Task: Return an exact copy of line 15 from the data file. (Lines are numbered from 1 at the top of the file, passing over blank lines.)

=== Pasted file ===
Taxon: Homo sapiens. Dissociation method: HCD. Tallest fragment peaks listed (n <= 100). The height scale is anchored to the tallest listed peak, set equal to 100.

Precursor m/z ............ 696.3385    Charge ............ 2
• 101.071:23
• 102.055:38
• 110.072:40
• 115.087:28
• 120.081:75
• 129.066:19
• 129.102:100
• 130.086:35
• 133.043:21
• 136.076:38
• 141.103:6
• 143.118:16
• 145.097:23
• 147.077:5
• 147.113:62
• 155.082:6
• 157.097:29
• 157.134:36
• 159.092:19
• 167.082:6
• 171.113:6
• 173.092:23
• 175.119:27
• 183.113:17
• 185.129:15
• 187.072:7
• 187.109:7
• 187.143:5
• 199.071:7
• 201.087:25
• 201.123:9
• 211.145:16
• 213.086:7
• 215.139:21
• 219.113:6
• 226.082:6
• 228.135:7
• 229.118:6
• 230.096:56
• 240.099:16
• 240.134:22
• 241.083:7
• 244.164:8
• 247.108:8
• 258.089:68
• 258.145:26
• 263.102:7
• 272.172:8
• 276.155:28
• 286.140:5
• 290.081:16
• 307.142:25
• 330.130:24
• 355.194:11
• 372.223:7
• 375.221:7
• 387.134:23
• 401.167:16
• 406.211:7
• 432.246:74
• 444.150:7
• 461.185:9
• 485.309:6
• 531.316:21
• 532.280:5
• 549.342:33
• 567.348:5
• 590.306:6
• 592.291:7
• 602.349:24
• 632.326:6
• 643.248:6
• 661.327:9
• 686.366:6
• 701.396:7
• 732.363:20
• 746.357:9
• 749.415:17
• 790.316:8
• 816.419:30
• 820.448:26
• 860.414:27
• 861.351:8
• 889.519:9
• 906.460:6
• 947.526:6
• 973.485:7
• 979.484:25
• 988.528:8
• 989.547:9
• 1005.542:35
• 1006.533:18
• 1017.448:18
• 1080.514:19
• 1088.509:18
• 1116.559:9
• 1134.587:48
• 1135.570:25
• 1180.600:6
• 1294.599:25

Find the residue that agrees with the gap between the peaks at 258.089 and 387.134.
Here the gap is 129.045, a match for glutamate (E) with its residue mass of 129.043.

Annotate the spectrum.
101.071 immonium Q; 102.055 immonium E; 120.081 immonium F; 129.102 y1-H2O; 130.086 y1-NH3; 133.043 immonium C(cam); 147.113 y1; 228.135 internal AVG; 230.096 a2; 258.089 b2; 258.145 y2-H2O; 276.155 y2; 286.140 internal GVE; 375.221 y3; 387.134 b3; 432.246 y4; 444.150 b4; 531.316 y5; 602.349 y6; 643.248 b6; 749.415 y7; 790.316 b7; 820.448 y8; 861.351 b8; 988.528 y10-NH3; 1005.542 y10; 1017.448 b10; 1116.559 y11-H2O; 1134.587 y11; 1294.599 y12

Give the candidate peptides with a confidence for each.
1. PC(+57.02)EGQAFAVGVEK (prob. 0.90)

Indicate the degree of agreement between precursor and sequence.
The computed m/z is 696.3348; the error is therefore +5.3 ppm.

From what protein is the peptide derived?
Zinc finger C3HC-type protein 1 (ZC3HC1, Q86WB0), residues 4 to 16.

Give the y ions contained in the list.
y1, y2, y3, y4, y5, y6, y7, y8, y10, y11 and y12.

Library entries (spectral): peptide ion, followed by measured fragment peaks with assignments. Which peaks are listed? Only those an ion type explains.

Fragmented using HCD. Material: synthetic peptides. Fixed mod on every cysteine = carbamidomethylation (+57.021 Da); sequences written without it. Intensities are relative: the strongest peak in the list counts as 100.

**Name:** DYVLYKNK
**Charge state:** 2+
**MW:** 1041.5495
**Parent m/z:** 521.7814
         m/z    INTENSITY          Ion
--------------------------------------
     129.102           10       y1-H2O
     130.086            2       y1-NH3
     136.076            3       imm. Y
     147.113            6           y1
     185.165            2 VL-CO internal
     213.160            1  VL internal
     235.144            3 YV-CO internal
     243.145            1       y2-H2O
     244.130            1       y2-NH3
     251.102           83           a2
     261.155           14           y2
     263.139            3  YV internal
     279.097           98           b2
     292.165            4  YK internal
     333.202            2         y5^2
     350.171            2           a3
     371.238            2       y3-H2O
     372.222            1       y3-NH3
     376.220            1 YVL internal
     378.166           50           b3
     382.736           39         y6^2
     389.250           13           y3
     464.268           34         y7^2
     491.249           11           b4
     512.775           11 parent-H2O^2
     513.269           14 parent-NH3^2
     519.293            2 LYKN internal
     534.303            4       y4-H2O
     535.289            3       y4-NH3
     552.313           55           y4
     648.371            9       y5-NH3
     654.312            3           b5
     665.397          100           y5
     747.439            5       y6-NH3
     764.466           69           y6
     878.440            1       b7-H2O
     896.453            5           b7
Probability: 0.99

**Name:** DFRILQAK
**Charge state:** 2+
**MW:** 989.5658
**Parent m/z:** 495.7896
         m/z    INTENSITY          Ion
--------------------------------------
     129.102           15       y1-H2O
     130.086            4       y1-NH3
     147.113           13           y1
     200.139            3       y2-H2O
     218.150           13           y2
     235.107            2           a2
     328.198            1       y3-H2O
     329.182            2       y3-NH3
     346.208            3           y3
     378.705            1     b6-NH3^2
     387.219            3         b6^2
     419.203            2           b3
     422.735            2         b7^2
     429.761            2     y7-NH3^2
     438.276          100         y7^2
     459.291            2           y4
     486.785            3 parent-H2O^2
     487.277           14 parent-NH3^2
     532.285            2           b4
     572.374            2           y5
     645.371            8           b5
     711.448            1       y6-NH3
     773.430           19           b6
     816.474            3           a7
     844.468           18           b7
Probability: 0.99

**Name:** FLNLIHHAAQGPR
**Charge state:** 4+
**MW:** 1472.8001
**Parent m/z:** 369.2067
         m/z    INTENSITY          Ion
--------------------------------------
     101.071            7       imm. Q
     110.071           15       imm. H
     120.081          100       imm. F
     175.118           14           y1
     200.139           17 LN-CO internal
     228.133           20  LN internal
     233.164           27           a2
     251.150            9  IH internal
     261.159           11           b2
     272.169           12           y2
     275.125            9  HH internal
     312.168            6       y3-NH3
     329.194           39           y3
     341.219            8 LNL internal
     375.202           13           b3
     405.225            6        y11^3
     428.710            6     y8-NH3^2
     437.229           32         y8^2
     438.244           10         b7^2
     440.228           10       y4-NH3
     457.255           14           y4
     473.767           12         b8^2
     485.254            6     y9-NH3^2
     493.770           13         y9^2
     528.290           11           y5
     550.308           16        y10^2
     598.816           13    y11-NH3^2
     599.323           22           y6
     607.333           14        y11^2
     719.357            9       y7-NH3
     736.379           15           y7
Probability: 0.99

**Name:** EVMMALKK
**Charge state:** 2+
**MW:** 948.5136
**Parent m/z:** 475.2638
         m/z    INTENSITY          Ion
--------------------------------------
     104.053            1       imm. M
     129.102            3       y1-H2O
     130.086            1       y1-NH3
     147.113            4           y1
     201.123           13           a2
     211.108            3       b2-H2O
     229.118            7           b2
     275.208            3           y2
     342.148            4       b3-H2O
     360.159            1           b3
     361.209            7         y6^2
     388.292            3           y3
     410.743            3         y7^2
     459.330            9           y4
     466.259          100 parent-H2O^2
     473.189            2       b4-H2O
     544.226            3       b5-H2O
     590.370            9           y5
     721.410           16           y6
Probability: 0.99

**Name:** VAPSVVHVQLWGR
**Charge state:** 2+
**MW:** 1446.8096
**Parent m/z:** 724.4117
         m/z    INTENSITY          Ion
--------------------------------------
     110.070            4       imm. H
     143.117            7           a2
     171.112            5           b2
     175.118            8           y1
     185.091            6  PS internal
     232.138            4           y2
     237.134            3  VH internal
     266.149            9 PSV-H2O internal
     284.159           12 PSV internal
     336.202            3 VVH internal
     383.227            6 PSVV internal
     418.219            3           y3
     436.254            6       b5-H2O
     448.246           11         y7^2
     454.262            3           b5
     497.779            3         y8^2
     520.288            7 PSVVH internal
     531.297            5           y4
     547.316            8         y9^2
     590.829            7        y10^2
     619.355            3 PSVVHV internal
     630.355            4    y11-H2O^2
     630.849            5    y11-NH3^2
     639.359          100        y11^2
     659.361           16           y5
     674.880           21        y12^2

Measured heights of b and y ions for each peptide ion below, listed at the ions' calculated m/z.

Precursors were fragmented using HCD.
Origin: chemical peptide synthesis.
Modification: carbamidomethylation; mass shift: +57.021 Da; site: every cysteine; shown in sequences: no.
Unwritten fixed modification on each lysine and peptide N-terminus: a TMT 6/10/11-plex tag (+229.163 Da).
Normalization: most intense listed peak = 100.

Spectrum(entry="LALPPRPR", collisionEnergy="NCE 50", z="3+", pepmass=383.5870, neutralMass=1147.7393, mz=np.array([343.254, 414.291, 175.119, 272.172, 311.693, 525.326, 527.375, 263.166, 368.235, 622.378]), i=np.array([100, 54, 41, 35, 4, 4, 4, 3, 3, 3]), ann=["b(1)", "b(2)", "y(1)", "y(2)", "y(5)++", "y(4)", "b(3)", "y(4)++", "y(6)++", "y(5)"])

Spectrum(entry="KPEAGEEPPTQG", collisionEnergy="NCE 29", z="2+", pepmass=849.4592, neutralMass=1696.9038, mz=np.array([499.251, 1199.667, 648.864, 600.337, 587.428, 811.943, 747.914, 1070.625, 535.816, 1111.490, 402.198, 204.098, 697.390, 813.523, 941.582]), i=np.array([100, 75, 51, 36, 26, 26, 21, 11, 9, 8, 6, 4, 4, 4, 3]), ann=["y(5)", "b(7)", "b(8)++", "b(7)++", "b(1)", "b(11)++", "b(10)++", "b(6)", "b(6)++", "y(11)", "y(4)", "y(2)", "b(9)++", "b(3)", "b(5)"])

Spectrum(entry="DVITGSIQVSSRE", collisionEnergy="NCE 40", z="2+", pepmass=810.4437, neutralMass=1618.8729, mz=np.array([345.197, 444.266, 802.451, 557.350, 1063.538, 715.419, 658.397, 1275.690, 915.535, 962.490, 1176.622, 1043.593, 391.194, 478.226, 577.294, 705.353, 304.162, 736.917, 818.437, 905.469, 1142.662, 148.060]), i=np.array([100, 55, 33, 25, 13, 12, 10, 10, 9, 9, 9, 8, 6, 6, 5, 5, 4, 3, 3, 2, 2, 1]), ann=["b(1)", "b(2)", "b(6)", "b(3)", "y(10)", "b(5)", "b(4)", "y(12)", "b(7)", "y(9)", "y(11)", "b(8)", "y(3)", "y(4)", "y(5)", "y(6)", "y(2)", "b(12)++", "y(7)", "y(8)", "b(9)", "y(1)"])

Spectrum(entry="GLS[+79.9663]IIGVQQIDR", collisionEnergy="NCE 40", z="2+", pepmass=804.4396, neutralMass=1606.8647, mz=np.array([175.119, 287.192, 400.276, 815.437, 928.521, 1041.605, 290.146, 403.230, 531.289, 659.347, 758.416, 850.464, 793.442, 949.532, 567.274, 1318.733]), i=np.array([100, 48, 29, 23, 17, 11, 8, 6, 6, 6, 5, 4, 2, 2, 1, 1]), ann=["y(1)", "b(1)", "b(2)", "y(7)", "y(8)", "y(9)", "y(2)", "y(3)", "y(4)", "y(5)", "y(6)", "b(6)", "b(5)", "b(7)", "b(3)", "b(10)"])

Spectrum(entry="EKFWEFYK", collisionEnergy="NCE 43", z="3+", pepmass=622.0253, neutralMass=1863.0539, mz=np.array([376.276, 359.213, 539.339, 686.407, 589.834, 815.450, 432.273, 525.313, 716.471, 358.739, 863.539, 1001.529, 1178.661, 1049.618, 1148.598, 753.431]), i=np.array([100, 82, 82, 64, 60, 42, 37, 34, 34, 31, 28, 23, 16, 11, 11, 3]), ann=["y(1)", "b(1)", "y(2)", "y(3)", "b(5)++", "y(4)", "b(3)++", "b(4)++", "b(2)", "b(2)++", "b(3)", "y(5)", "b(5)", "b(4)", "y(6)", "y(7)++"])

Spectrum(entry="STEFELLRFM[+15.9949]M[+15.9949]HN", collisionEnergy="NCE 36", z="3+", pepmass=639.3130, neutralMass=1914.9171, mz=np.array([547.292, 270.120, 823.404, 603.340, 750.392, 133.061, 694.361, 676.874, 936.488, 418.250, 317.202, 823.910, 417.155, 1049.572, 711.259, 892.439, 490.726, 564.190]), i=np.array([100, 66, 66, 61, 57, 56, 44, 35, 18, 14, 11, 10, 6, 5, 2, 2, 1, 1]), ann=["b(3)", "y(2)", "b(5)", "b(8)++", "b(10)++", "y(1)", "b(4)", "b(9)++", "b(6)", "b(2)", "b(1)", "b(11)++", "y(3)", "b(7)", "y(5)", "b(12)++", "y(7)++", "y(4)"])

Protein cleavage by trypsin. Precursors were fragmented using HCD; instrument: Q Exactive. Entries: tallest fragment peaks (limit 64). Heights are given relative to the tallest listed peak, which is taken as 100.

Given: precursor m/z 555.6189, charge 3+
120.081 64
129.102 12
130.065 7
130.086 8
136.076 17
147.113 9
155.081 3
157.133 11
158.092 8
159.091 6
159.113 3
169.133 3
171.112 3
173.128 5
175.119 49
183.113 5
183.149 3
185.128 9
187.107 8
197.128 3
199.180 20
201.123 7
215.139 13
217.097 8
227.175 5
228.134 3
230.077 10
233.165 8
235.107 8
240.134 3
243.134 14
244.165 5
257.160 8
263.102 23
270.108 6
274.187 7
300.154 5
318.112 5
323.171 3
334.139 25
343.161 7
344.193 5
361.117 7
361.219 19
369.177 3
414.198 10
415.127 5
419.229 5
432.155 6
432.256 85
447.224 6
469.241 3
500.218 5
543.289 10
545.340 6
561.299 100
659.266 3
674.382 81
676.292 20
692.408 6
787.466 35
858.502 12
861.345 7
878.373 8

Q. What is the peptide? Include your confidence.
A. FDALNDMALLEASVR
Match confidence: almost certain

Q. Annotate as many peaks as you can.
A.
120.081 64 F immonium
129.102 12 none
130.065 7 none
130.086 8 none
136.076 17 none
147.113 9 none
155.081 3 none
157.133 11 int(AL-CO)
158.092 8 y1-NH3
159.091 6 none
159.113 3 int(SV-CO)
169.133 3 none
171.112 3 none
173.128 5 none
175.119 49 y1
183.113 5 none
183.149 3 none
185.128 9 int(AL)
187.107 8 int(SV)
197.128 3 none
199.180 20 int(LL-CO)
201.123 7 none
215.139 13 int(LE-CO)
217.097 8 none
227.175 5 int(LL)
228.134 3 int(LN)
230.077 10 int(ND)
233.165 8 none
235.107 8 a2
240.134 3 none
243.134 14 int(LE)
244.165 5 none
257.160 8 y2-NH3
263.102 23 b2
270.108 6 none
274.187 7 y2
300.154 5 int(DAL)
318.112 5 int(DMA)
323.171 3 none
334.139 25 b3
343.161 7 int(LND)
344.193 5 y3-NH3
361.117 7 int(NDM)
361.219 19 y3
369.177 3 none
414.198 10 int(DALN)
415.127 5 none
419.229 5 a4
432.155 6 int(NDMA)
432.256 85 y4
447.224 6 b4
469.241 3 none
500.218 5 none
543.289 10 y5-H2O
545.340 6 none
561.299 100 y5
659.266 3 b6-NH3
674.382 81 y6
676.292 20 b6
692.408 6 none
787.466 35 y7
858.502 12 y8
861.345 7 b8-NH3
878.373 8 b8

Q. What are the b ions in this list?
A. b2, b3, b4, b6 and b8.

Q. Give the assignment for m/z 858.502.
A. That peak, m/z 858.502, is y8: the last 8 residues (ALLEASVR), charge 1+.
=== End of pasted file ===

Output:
• 145.097:23